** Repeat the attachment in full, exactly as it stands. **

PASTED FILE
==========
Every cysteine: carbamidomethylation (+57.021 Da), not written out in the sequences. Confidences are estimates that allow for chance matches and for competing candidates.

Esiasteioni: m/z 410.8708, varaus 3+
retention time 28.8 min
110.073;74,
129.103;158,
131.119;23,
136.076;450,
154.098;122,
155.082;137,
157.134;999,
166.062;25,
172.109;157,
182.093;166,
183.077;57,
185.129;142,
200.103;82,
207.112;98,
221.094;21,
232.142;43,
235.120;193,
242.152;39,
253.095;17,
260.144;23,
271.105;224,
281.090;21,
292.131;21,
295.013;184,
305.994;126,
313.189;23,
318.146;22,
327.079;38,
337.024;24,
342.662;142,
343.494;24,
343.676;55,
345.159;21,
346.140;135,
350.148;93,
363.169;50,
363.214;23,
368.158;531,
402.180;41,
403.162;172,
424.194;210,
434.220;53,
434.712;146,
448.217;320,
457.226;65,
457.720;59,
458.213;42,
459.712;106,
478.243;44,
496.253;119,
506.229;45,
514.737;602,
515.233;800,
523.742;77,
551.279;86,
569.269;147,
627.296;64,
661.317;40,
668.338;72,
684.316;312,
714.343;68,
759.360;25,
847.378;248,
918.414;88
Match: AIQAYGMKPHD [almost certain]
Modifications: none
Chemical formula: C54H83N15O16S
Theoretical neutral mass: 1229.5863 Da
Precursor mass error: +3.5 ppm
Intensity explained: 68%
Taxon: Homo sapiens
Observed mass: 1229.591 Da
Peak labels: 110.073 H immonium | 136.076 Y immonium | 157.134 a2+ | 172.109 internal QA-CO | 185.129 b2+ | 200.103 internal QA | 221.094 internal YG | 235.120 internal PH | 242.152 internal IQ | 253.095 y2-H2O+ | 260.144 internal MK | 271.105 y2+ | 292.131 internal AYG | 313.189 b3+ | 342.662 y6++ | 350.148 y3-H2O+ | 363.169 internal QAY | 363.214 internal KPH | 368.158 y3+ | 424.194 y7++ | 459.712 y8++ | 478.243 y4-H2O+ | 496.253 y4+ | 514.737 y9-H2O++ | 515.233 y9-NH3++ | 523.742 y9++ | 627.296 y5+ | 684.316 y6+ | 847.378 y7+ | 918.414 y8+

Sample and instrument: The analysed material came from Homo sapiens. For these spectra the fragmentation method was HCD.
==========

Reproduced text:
Every cysteine: carbamidomethylation (+57.021 Da), not written out in the sequences. Confidences are estimates that allow for chance matches and for competing candidates.

Esiasteioni: m/z 410.8708, varaus 3+
retention time 28.8 min
110.073;74,
129.103;158,
131.119;23,
136.076;450,
154.098;122,
155.082;137,
157.134;999,
166.062;25,
172.109;157,
182.093;166,
183.077;57,
185.129;142,
200.103;82,
207.112;98,
221.094;21,
232.142;43,
235.120;193,
242.152;39,
253.095;17,
260.144;23,
271.105;224,
281.090;21,
292.131;21,
295.013;184,
305.994;126,
313.189;23,
318.146;22,
327.079;38,
337.024;24,
342.662;142,
343.494;24,
343.676;55,
345.159;21,
346.140;135,
350.148;93,
363.169;50,
363.214;23,
368.158;531,
402.180;41,
403.162;172,
424.194;210,
434.220;53,
434.712;146,
448.217;320,
457.226;65,
457.720;59,
458.213;42,
459.712;106,
478.243;44,
496.253;119,
506.229;45,
514.737;602,
515.233;800,
523.742;77,
551.279;86,
569.269;147,
627.296;64,
661.317;40,
668.338;72,
684.316;312,
714.343;68,
759.360;25,
847.378;248,
918.414;88
Match: AIQAYGMKPHD [almost certain]
Modifications: none
Chemical formula: C54H83N15O16S
Theoretical neutral mass: 1229.5863 Da
Precursor mass error: +3.5 ppm
Intensity explained: 68%
Taxon: Homo sapiens
Observed mass: 1229.591 Da
Peak labels: 110.073 H immonium | 136.076 Y immonium | 157.134 a2+ | 172.109 internal QA-CO | 185.129 b2+ | 200.103 internal QA | 221.094 internal YG | 235.120 internal PH | 242.152 internal IQ | 253.095 y2-H2O+ | 260.144 internal MK | 271.105 y2+ | 292.131 internal AYG | 313.189 b3+ | 342.662 y6++ | 350.148 y3-H2O+ | 363.169 internal QAY | 363.214 internal KPH | 368.158 y3+ | 424.194 y7++ | 459.712 y8++ | 478.243 y4-H2O+ | 496.253 y4+ | 514.737 y9-H2O++ | 515.233 y9-NH3++ | 523.742 y9++ | 627.296 y5+ | 684.316 y6+ | 847.378 y7+ | 918.414 y8+

Sample and instrument: The analysed material came from Homo sapiens. For these spectra the fragmentation method was HCD.